The mine — which would have operated over a lifespan of 20 years and generated 1.5 to 2.5 million tonnes of metallurgical coal each year from six open pits — was soundly rejected in December, primarily due to its impacts on the endangered Quintette caribou herd.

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Agnico Eagle not doing its part to protect migrating caribou, says Nunavut government (CBC News North – November 8, 2022)

Territorial government asks feds to investigate, says company not meeting obligations at Meadowbank mine

The Nunavut government says Agnico Eagle Mines has reneged on some of its promises to protect migrating caribou near the company’s Meadowbank gold mine complex.

According to the territory’s Environment department, the mining company has failed several times to close roads at the complex when migrating caribou were nearby. That violates the company’s permits to operate and should be investigated, the Government of Nunavut (GN) says.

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The quest to protect Hudson Bay’s unique coastline, one of Canada’s last, best wild places – by Ivan Semeniuk (Globe and Mail – October 11, 2022)

This spectacular landscape is also a lens through which to view Canada’s conservation challenge

Sam Hunter was not prepared for what he saw one morning this past July when he stepped out of his cabin near the shore of Hudson Bay. It was a living tide of caribou – more than 3,000 large animals moving, grunting, foraging and otherwise fully occupying the landscape.

“There were so many. … They were so loud,” said Mr. Hunter, who lives in Peawanuck on northern Ontario’s Winisk River and has worked as a guide in the area for years. “It’s something that I haven’t seen since I was about 10 years old.” The timing could not have been better.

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Feds slammed at Nunavut land use hearing, critics say it favours development over caribou protection – by Jane George (CBC News North – September 28, 2022)

‘These grounds are sacred and need to be respected and protected,’ says Katie Rasmussen

The federal government received pointed criticism for its position on caribou protection under the draft Nunavut Land Use Plan during its presentation Tuesday in Thompson, Man.

Questions from those at the Nunavut Planning Commission hearing saw Spencer Dewar, director of resource management for Crown-Indigenous Relations and Northern Affairs Canada, defending the federal government’s position on mineral development, existing rights and conservation under the land use plan.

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Environmentalists not fans of Ottawa and Queen’s Park’s caribou protection plans – by Staff (Northern Ontario Business – May 5, 2022)

Groups call federal environment minister’s collaboration with the province a “betrayal” of a promise to protect caribou habitat

A joint federal and provincial commitment to revive the boreal caribou population in Northern Ontario doesn’t go far enough for some conservation and environmental groups.

A news release penned by the David Suzuki Foundation, Ontario Nature, Ecojustice and the Wildlands League said the new agreement will “do more harm than good” for the threatened species which roams mostly in Ontario’s Far North. They collectively say the agreement contains no real commitments or targets to protect or restore caribou habitat.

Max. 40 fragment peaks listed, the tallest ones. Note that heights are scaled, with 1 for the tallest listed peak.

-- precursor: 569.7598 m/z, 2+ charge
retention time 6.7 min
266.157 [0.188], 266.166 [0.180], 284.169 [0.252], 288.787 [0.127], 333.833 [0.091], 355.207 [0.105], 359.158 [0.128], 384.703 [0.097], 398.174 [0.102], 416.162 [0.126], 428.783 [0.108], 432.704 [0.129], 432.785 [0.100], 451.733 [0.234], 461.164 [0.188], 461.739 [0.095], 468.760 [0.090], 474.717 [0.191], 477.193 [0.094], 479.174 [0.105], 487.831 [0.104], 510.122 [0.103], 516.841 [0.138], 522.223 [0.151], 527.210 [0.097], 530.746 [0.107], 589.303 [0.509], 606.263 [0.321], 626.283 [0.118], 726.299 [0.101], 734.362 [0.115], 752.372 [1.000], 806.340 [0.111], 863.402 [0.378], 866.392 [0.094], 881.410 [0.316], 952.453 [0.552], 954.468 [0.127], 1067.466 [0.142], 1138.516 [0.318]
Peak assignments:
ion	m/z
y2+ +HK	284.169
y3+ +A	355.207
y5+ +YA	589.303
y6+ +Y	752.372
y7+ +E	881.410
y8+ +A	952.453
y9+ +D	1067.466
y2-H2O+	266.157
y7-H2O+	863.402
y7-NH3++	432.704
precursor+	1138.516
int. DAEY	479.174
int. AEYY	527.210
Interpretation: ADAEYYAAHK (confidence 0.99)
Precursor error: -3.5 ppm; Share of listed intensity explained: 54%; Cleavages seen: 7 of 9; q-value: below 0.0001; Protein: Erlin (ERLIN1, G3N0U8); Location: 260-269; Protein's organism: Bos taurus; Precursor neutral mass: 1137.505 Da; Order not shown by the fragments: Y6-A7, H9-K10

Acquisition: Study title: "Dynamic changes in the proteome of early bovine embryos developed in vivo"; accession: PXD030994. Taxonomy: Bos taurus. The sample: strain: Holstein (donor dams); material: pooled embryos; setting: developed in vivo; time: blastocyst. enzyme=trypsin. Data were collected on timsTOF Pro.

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Canada has a quarter of world’s soil carbon. Keeping it in the ground could curb climate change, experts say – by Inayat Singh and Alice Hopton (CBC News Science – November 10, 2021)

Canada has 384 billion tonnes carbon stored in peatland and other soils, new study has found

Canada stores about a quarter of the world’s soil carbon, according to a new study that puts a spotlight on the country’s role in protecting that carbon to help prevent further climate change.

Those carbon-rich soils are found especially in peatland: boggy wetlands in northern Ontario and parts of Manitoba that are filled with accumulated plant matter that’s been collecting over thousands of years.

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Could an Indigenous conservation area in Hudson Bay also be the key to saving carbon-rich peatlands? – by Inori Roy (The Narwhal – November 6, 2021)

The Narwhal

The Mushkegowuk Council has been pushing to protect the area in northern Ontario — a major carbon sink the size of Portugal — for decades

Lawrence Martin can’t put a date on when he first heard community Elders call for conservation efforts in James Bay and Hudson Bay — but the interest goes as far back as he can remember.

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Modelling threats to caribou in Ontario’s Ring of Fire – by Claire Farrell (Canadian Geographic – October 26, 2021)

For caribou in the far north region of Ontario, there are storm clouds gathering. A recent analysis published in the Journal of Wildlife Management, which I helped to coauthor, projected possible population declines of anywhere from 17 to 30 per cent for northern caribou over the next 50 years.

There are two major factors behind this decline: climate change and expanding resource development, including a race to develop the mineral-rich Ring of Fire area in the Hudson Bay lowlands. These factors will combine to make life a lot more difficult for caribou in multiple ways.